[fusion_dropcap]H[/fusion_dropcap]ome to the humpback whale, sea lions, sea otters, and swarming with seabird rookeries; Sitka Alaska is also abundant with marine wildlife. Nature lovers will appreciate the ocean-going charters and tours that provide an extraordinary opportunity to view some of the world’s most spectacular sea creatures. For the experience of a lifetime attend the Sitka Whalefest
in November and celebrate Sitka’s marine life with special activities and seminars hosted by renowned marine biologists. Nestled amongst the unparalleled natural splendor, Sitka boasts twenty-four attractions listed on the National Register of Historic Places. Learn about the ancestral home of the Kiksadi Tlingit Indians
and delve into the rich heritage in the local museums housing rare archives and artifacts.
Take a guided tour of the grand historic Bishop’s House and be transported to the Russian colonial era. Walk the site of the 1804 battlefield at Sitka National Historical Park or study the brightly painted totems along the coastal Totem Trail. Stop by the Southeast Cultural Center’s native arts workshop, and chat with woodcarvers, jewelry makers and other gifted artisans.
Sitka Alaska is the second largest incorporated city by area in the U.S, with a total area of 4,811.5 square miles, with 2,874.0 square miles being land and 1,937.6 square miles of it, or 40.27%, being water.
The Sitka Chamber has a great website for more information about the town.
Here’s the City of Sitka website.
Sitka Alaska was originally settled by the native Tlingit Indians. Old Sitka was founded in 1799 by Alexandr Baranov, the governor of Russian America. Baronov arrived under the auspices of the Russian-American Company, a “semi-official” colonial trading company chartered by Czar Paul I.
• In 1802 a group of Tlingit destroyed the original establishment (an area today called the “Old Harbor”) and massacred most of the Russian inhabitants. Baranov was forced to levy 10,000 rubles in ransom for the safe return of the surviving settlers.
• Baranov returned to Sitka in 1804 with a large contingent of Russians and Aleuts aboard the Russian warship Neva. The ship bombarded the native’s village for six days, forcing the Tlingits to retreat into the surrounding forest.
• Following their victory at the “Battle of Sitka” the Russians established a permanent settlement in the form of a fort. In 1808, with Baranov still governor, Sitka was designated the capital of Russian America.
• Sitka was the site of the ceremony in which the Russian flag was lowered and the United States flag raised after Alaska was purchased by the United States in 1867.
• Sitka would serve as the capital of the Alaska Territory until 1906, when the seat of government was relocated south to Juneau.
The waters around Sitka are famous for the presence of large populations of humpback whales, which sometimes breach and spin before crashing back to the water.
Each November the town celebrates “Whale Fest” at the peak of the October-January southern migration of the 40-ton cetaceans, the greatest in Southeast Alaska. Nearby St. Lazaria Island, a seabird haven (part of the Alaska Maritime National Wildlife Refuge) is a home to puffins, petrels, and many other birds. The town’s Alaska Raptor Center treats some 200 injured eagles and other raptors annually.
Sitka Climate and Temperatures:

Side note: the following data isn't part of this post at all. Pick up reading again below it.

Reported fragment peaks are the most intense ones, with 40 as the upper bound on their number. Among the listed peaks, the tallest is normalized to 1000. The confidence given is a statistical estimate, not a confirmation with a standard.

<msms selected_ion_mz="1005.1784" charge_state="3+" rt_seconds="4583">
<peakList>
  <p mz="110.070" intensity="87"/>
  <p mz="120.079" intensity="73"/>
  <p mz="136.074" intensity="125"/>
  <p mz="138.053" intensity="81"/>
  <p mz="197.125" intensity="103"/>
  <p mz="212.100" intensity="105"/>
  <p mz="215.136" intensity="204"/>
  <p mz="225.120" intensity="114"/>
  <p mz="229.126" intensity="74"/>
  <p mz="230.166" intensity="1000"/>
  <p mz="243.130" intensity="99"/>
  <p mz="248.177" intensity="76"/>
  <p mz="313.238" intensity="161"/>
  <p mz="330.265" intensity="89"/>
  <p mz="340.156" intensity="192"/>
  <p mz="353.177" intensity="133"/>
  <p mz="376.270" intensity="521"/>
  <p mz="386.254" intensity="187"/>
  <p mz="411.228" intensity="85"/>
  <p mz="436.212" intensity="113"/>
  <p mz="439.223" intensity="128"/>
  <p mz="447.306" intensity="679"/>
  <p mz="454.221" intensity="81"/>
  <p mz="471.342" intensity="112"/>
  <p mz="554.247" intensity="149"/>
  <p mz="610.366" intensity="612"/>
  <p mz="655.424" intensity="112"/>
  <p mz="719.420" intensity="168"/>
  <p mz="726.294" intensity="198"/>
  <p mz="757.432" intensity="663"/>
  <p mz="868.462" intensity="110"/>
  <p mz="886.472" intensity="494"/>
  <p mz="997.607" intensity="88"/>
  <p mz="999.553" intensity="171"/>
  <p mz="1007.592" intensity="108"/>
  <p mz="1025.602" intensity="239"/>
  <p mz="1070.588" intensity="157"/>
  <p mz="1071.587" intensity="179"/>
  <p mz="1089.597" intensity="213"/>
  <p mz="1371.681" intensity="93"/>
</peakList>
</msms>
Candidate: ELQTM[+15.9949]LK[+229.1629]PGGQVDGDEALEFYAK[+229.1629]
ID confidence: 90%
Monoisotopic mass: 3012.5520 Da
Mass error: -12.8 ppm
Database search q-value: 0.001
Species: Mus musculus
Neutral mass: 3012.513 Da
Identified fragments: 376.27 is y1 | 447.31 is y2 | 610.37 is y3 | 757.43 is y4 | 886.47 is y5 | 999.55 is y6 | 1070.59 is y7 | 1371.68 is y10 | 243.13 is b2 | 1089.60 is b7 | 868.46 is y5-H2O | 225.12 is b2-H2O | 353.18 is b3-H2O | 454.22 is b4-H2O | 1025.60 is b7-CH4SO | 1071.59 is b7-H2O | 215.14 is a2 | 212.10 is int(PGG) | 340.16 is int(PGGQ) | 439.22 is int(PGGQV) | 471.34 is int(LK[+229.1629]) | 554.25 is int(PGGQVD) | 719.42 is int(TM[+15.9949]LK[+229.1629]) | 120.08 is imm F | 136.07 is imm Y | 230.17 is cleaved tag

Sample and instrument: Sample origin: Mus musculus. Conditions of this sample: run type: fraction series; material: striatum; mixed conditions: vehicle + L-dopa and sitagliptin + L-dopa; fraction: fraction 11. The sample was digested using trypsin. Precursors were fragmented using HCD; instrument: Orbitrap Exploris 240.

Sitka has an oceanic climate with moderate, but generally cool, temperatures and abundant precipitation.
Average annual precipitation is 131.74 inches; average seasonal snowfall is 33 inches.
The mean annual temperature is 45.3 °F, with monthly means ranging from 36.4 °F in January to 57.2 °F in August.
Only 5.1 days per year see highs at or above 70 °F; conversely, there are only 10 days with the high not exceeding freezing.
Extremes range from −1 to 88 °F, on February 16 and 17, 1948, and July 30, 1976, respectively.
Sitka Author – John Straley:
The best writer you’ve probably never heard of. Straley’s poetic prose weaves a tale as unique as the northern landscape. In his sixth novel in the Cecil Younger series, “Straley’s done the impossible: he’s reinvented the private eye novel.” — The Denver Post. Straley has worked as a secretary, horseshoer, wilderness guide, trail crew foreman, millworker, machinist and private investigator.
A BOSTON GLOBE PICK FOR ONE OF THE BEST CRIME NOVELS OF 2014 >>
The cold storage plant is all but abandoned in this tiny fishing outpost, the population is shrinking and change is not in the wind. But Clive is coming back.
The most important three species are king and coho (silver) salmon and halibut. Coho are abundant in the area, and King salmon numbers have improved substantially in recent years. The best halibut fishing is further from Sitka. Red snapper, lingcod and other saltwater species are available. Dolly Varden, rainbow, steelhead, and brook trout are found in Sitka area freshwater streams.
Depart the Sitka waterfront and immediately enter the lush wilderness of the Tongass National Forest with an experienced Alaska bush pilot. Whether you want to land on a mountain lake, fly over fjords, view glaciers and wildlife or just enjoy the phenomenal and breathtaking beauty of the last frontier. Scheduled services are also available to Prince of Wales, Ketchikan, and Wrangell.
Sitka is situated on Baranof Island on the outer waters of Alaska’s Inside Passage, and is accessible only by air and by sea. Sitka enjoys daily jet service by Alaska Airlines from hubs such as Anchorage and Seattle. The Alaska Marine Highway ferries provide year-round service for passengers and vehicles. Sitka is also a popular port of call for most cruise lines that sail the Inside Passage. Once in Sitka, visitors can travel by foot, bicycle, rental car, shuttle, Visitor Trolley or taxi.